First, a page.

"Stop the press and call the sitter!" My husband had last minute seen an announcement about a food and wine event at Rococco in the JBR. My "press to stop" was roasting in the oven. I called the sitter, finished cooking, set some aside for my son, and stuck the rest in the fridge for another day.
The evening of my husband's frantic call for the sitter took us back to Rococco. This time for an Italian menu matched with the wines of Silvio Nardi, a wine estate in the stunning little town of Montalcino. Just south of Siena, this is the heartland of Tuscany's Brunello wines. We have fond memories of touring around the region, stopping at the small wineries for a little tasting, long lunches in medieval villages, and even longer snoozes after on a blanket under the vines. Enjoying the beautifully-cooked mushroom and duck risotto and sipping a full-bodied Brunello red, well, that's just happiness. We finished the evening with Vin Santo and a relaxing chat with the wine maker present that evening.
As it is, we still just happen upon these events. Usually very last minute, and more often after-the-fact. Even with my hungry and his thirsty eye always on the lookout. Hear it through the grapevine. Actually, that may already be working as last week, the well-timed email of a fellow food and wine lover about a potentially interesting event took us to sea.
A three-course dinner matched with wines from Hungary. All this to be enjoyed aboard a "bateau mouche" just off the beach of the Jebel Ali Resort. It is a luxurious, romantic boat, with an open deck perfect for sun-downers, and a dining room downstairs. The (Hungarian) manager of the Jebel Ali Resort - a very enthusiastic and entertaining host - told us the boat functions as one of the hotel's evening restaurants. You can jump on board I believe almost daily for a three-course dinner and a cruise.
This evening had László Mészáros, director of wine estate Diznoko in the Tokaji wine region in Hungary on board. We were welcomed with a dry white - a Tokaji Dry Furmint - and enjoyed the cool breeze on the open deck. The crew was getting ready for departure, we nibbled on deep-fried rice and mushroom balls, and slurped down oysters shooters.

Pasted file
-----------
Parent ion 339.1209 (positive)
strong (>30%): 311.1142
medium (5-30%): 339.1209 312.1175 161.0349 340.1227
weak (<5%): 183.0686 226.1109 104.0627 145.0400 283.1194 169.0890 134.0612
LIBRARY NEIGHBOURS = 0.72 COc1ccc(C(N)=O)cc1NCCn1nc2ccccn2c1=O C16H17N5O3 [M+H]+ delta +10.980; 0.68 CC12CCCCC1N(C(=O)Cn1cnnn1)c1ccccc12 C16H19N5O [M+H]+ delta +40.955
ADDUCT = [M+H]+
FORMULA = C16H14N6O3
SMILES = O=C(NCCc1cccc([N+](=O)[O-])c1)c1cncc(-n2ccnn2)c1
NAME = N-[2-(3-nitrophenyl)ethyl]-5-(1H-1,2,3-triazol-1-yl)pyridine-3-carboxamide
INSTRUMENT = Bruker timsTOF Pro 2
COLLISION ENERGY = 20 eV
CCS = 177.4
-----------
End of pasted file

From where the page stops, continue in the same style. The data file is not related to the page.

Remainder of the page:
Now, Tokaji Aszú wines are sweet. I have enjoyed Tokaji as a dessert wine in the past. This evening would see five vintages paired with appetizer, first and main course, and dessert.
First to arrive to the table was a duo of hammour and beef pastrami. Hammour - marinated in a gentle spicy harissa - is seared last minute and placed hot and crisp on top of the rolled pastrami. Which in turn had a good savory bite to it. The combination of harissa and hearty set off nicely against the sweet Tokaji. I enjoyed the pairing.
A 2002 vintage Tokaji next was matched with crispy fried tiger prawns. There was a saline crunchiness to the accompanying green bean salad that made it taste almost like samphire. It was an enjoyable taste. Pasted on the plate was a "balsamic and Tokaji" reduction. With hints of citrus, an intense flavor, and enough acidity not to be overwhelming in sweetness, I'd have to say it was a shame it was quite literally painted on the plate. It was nearly impossible to scrape it off and let my taste buds enjoy its intensity. The apple sauce - also prepared with Tokaji wine - was an unnecessary addition.
In between the courses, the wine maker - a sweet man passionate about his wines - gave a presentation about the grapes, the soil, the region, and his wine estate. Proud particularly of the Tokaji Aszú - a wine that apparently features in the Hungarian national anthem - he spent some time explaining the process of leaving grapes on the vines long enough to get "noble rot", how the Aszú berries are picked individually, processed into a paste ("Aszú dough"), and added to the base wine to ultimately deliver this world-famous orange-reddish sweet wine.
A 1999 vintage Tokaji Aszú found its way to our glasses to accompany the main course. Roast duck breast with pineapple caramelized with Tokaji Aszú. Duck naturally goes well with (sweet) fruit. But if you find that sweet fruity match in your wine already - particularly such an intense sweet wine with hints of candied orange, apricot, and peach - a well-seasoned duck breast really is all you need to have a perfect combination. Any additional fruit on the plate is overkill. Caramelized at that!
Every course had some garnish incorporating the wine it was paired with. In some cases, this disrupted the balance to dominant sweet. You don't have to cook with the wine to match the food with it. Same as you wouldn't add any flavor ingredients from your food to the wine. The way I see it, you find aromas in the food that you can translate in the wine, or vice versa. Sometimes in contrast, sometimes in agreement. Mushrooms go well with pinot noir because they share an earthiness. Gewurztraminer works with a spicy curry because its sweetness softens the spiciness. Aside from the traditional and popular pairings, it is not easy to match food and wine. It is a balance where one does not overpower the other. And then, ultimately, it is also what your palate likes. Or not. The match-making of Tokaji wines was a great effort. Even with the sweet-criticism, overall the entire experience was in many ways a highly pleasing eye-opener.